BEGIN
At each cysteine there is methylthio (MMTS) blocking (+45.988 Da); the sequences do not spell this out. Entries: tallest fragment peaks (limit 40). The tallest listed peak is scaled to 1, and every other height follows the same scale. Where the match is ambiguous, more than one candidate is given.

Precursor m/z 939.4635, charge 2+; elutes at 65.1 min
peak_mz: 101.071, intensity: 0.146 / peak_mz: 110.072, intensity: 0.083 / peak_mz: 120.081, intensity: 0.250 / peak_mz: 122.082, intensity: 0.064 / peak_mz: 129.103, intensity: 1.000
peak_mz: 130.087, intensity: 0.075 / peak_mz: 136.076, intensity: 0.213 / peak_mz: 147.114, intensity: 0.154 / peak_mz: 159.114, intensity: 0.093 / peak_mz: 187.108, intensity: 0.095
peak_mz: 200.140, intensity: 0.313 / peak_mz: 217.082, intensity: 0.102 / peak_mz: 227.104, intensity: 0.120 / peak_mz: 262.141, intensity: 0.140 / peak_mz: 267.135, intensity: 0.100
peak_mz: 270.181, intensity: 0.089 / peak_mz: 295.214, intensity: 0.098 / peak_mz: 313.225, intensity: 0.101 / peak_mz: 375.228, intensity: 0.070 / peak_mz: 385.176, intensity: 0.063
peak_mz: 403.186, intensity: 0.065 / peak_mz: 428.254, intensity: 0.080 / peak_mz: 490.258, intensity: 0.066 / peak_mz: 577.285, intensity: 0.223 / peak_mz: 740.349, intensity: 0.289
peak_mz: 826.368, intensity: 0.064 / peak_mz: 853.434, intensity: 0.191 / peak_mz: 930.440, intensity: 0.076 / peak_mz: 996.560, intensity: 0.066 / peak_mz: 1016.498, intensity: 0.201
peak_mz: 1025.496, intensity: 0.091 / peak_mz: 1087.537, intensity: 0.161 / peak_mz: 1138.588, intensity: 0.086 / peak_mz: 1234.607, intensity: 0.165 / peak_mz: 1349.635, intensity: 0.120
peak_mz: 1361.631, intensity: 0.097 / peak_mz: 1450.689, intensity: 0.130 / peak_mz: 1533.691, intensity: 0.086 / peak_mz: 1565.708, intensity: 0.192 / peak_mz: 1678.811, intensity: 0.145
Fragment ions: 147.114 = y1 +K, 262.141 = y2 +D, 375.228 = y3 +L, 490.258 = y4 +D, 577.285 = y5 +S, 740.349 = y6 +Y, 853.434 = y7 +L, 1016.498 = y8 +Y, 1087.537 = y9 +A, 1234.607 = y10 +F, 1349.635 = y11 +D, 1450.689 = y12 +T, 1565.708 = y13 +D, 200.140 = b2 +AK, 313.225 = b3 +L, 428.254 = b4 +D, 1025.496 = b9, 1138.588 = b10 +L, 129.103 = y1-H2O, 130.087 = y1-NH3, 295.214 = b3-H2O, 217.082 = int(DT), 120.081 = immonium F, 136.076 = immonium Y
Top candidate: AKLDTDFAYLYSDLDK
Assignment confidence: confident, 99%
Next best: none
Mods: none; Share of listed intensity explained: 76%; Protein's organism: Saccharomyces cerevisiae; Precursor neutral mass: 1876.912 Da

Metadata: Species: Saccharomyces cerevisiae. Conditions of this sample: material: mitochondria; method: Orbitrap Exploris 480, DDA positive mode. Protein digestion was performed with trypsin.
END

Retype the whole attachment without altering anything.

At each cysteine there is methylthio (MMTS) blocking (+45.988 Da); the sequences do not spell this out. Entries: tallest fragment peaks (limit 40). The tallest listed peak is scaled to 1, and every other height follows the same scale. Where the match is ambiguous, more than one candidate is given.

Precursor m/z 939.4635, charge 2+; elutes at 65.1 min
peak_mz: 101.071, intensity: 0.146 / peak_mz: 110.072, intensity: 0.083 / peak_mz: 120.081, intensity: 0.250 / peak_mz: 122.082, intensity: 0.064 / peak_mz: 129.103, intensity: 1.000
peak_mz: 130.087, intensity: 0.075 / peak_mz: 136.076, intensity: 0.213 / peak_mz: 147.114, intensity: 0.154 / peak_mz: 159.114, intensity: 0.093 / peak_mz: 187.108, intensity: 0.095
peak_mz: 200.140, intensity: 0.313 / peak_mz: 217.082, intensity: 0.102 / peak_mz: 227.104, intensity: 0.120 / peak_mz: 262.141, intensity: 0.140 / peak_mz: 267.135, intensity: 0.100
peak_mz: 270.181, intensity: 0.089 / peak_mz: 295.214, intensity: 0.098 / peak_mz: 313.225, intensity: 0.101 / peak_mz: 375.228, intensity: 0.070 / peak_mz: 385.176, intensity: 0.063
peak_mz: 403.186, intensity: 0.065 / peak_mz: 428.254, intensity: 0.080 / peak_mz: 490.258, intensity: 0.066 / peak_mz: 577.285, intensity: 0.223 / peak_mz: 740.349, intensity: 0.289
peak_mz: 826.368, intensity: 0.064 / peak_mz: 853.434, intensity: 0.191 / peak_mz: 930.440, intensity: 0.076 / peak_mz: 996.560, intensity: 0.066 / peak_mz: 1016.498, intensity: 0.201
peak_mz: 1025.496, intensity: 0.091 / peak_mz: 1087.537, intensity: 0.161 / peak_mz: 1138.588, intensity: 0.086 / peak_mz: 1234.607, intensity: 0.165 / peak_mz: 1349.635, intensity: 0.120
peak_mz: 1361.631, intensity: 0.097 / peak_mz: 1450.689, intensity: 0.130 / peak_mz: 1533.691, intensity: 0.086 / peak_mz: 1565.708, intensity: 0.192 / peak_mz: 1678.811, intensity: 0.145
Fragment ions: 147.114 = y1 +K, 262.141 = y2 +D, 375.228 = y3 +L, 490.258 = y4 +D, 577.285 = y5 +S, 740.349 = y6 +Y, 853.434 = y7 +L, 1016.498 = y8 +Y, 1087.537 = y9 +A, 1234.607 = y10 +F, 1349.635 = y11 +D, 1450.689 = y12 +T, 1565.708 = y13 +D, 200.140 = b2 +AK, 313.225 = b3 +L, 428.254 = b4 +D, 1025.496 = b9, 1138.588 = b10 +L, 129.103 = y1-H2O, 130.087 = y1-NH3, 295.214 = b3-H2O, 217.082 = int(DT), 120.081 = immonium F, 136.076 = immonium Y
Top candidate: AKLDTDFAYLYSDLDK
Assignment confidence: confident, 99%
Next best: none
Mods: none; Share of listed intensity explained: 76%; Protein's organism: Saccharomyces cerevisiae; Precursor neutral mass: 1876.912 Da

Metadata: Species: Saccharomyces cerevisiae. Conditions of this sample: material: mitochondria; method: Orbitrap Exploris 480, DDA positive mode. Protein digestion was performed with trypsin.